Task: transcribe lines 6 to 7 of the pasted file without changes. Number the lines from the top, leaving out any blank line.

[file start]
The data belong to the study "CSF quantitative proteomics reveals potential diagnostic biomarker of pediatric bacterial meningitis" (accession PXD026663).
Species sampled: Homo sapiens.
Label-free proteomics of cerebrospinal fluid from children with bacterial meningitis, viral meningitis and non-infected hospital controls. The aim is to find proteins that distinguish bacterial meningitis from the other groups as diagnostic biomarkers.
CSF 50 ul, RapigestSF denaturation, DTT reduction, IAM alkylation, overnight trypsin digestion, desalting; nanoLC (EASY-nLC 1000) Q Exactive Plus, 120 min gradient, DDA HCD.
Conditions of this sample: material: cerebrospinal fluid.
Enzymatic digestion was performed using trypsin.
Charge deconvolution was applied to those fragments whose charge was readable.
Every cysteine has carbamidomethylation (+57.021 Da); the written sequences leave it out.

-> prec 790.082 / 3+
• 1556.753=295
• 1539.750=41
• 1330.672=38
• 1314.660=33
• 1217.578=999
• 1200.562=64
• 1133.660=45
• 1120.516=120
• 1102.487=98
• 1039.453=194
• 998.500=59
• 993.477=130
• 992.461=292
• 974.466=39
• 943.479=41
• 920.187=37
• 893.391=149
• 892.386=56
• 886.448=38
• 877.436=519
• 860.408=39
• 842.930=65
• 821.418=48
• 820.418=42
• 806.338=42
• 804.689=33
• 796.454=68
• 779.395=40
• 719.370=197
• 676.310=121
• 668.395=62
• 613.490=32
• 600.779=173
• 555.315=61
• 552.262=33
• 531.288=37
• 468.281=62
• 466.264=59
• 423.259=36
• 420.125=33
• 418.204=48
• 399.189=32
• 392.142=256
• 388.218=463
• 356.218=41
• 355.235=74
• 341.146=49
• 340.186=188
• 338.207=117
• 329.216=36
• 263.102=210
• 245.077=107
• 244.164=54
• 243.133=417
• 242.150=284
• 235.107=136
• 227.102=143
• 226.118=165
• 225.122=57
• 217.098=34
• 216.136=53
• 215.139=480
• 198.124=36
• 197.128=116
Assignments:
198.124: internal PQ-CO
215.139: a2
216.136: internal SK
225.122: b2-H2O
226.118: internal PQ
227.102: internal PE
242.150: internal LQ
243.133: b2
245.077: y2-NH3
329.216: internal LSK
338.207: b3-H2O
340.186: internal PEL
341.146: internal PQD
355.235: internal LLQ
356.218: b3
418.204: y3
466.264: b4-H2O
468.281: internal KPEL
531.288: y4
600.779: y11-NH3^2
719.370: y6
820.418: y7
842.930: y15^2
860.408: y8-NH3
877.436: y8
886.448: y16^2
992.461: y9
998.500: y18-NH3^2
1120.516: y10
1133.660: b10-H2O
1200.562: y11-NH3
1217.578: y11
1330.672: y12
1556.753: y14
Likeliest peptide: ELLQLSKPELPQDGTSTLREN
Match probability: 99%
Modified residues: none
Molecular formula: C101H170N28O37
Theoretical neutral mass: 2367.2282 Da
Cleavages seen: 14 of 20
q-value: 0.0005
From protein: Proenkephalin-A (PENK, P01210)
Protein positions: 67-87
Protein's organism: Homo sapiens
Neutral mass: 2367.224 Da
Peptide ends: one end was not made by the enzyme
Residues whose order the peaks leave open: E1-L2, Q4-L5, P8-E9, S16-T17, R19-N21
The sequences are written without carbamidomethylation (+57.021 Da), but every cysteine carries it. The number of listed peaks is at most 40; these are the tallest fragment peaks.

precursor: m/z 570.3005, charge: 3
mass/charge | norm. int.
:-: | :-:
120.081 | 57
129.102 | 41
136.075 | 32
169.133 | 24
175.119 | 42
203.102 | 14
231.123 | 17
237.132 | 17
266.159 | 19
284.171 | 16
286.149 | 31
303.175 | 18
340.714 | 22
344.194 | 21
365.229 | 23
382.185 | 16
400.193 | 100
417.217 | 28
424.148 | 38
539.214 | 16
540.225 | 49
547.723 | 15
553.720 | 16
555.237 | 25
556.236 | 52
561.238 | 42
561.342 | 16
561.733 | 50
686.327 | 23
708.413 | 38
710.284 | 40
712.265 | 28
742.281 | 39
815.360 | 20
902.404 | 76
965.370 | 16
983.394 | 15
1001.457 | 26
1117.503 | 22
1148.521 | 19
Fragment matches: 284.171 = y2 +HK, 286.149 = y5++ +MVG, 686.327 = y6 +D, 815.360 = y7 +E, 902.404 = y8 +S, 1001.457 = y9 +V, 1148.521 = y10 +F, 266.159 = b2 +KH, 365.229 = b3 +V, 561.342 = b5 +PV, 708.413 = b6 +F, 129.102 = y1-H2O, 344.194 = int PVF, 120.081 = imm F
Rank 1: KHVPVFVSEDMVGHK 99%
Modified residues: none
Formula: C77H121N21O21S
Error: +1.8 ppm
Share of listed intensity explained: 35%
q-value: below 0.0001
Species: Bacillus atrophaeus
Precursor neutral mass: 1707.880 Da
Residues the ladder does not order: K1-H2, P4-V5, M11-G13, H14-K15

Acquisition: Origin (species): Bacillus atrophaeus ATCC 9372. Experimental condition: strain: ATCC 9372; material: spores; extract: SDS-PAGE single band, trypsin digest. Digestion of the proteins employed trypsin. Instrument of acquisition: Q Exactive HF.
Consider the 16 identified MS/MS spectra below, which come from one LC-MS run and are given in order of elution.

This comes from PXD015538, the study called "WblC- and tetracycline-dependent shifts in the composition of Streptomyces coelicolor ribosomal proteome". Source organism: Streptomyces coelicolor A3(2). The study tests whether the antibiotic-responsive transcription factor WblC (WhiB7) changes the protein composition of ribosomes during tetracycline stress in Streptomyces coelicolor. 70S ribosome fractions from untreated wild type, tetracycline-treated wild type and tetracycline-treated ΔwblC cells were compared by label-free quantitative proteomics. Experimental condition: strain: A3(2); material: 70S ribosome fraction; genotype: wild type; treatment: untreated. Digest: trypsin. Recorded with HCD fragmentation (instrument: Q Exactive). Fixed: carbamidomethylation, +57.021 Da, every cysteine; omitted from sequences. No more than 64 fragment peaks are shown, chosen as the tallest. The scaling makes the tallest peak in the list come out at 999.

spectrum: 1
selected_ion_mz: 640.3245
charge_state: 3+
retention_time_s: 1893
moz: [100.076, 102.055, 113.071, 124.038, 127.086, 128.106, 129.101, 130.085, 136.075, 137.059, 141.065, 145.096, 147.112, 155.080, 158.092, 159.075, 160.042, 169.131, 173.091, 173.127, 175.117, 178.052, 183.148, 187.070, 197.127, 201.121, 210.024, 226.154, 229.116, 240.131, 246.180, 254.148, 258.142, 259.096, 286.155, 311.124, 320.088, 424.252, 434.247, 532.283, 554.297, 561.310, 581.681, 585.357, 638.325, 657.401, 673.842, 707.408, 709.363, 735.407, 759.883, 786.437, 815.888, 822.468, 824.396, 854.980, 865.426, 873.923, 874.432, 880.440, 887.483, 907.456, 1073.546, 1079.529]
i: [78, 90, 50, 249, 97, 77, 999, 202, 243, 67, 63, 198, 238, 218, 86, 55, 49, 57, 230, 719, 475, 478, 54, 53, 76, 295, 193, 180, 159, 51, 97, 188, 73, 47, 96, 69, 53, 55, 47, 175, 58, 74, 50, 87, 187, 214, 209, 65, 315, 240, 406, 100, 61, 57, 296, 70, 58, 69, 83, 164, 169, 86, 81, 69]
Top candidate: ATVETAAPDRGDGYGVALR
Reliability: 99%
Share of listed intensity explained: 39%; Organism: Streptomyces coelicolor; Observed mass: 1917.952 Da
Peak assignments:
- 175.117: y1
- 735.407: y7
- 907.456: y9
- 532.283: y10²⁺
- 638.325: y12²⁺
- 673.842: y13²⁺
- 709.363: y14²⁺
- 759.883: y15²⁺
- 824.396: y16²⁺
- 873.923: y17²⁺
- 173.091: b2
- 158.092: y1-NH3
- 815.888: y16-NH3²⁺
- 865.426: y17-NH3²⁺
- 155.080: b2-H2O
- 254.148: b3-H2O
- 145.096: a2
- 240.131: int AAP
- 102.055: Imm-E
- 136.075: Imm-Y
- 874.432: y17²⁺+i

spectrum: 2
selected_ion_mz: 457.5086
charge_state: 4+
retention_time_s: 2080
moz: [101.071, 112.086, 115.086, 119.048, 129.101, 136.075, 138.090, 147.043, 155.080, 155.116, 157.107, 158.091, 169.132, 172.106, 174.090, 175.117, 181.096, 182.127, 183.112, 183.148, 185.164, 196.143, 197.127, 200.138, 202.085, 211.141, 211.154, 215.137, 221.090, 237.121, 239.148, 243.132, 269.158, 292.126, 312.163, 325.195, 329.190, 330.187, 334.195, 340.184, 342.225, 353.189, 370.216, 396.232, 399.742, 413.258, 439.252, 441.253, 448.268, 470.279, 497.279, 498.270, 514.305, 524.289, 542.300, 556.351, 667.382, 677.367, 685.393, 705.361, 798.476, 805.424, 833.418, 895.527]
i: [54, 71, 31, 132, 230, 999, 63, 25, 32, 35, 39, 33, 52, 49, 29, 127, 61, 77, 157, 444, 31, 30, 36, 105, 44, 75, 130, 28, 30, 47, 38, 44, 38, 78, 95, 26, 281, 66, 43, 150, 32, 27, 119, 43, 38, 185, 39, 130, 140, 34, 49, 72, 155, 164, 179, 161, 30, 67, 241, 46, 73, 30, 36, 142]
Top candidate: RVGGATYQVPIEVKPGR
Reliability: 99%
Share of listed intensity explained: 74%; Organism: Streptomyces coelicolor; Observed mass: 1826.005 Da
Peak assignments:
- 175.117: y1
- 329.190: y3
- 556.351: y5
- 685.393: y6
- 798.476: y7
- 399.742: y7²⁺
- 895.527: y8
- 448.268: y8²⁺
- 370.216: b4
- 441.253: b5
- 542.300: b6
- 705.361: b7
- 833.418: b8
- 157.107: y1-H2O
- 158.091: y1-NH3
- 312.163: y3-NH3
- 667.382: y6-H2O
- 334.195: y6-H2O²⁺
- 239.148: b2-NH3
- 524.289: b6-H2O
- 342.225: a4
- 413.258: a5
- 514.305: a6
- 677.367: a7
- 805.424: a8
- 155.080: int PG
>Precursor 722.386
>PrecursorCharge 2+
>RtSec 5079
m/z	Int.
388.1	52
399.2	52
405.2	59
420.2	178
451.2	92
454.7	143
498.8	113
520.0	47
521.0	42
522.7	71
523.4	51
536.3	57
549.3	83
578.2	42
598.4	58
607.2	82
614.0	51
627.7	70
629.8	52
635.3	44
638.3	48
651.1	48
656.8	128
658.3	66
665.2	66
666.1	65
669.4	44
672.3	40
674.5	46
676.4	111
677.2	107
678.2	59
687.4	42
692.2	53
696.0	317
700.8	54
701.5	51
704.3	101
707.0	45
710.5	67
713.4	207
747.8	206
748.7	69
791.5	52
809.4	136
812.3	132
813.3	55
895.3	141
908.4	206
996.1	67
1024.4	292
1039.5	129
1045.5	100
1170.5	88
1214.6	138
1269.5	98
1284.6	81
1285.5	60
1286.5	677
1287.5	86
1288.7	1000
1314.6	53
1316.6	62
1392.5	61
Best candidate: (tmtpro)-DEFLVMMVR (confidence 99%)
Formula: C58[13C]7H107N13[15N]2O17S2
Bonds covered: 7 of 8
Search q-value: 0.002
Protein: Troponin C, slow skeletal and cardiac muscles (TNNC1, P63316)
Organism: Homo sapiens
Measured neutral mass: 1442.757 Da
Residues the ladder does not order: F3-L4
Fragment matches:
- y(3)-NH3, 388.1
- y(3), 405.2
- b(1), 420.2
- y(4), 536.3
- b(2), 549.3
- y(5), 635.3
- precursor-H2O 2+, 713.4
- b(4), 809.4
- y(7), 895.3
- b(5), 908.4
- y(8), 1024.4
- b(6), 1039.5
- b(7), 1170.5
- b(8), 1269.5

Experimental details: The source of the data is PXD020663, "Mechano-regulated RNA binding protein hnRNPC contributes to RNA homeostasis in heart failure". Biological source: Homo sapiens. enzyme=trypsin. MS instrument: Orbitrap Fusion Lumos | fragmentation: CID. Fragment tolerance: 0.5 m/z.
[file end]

Enzymatic digestion was performed using trypsin.
Charge deconvolution was applied to those fragments whose charge was readable.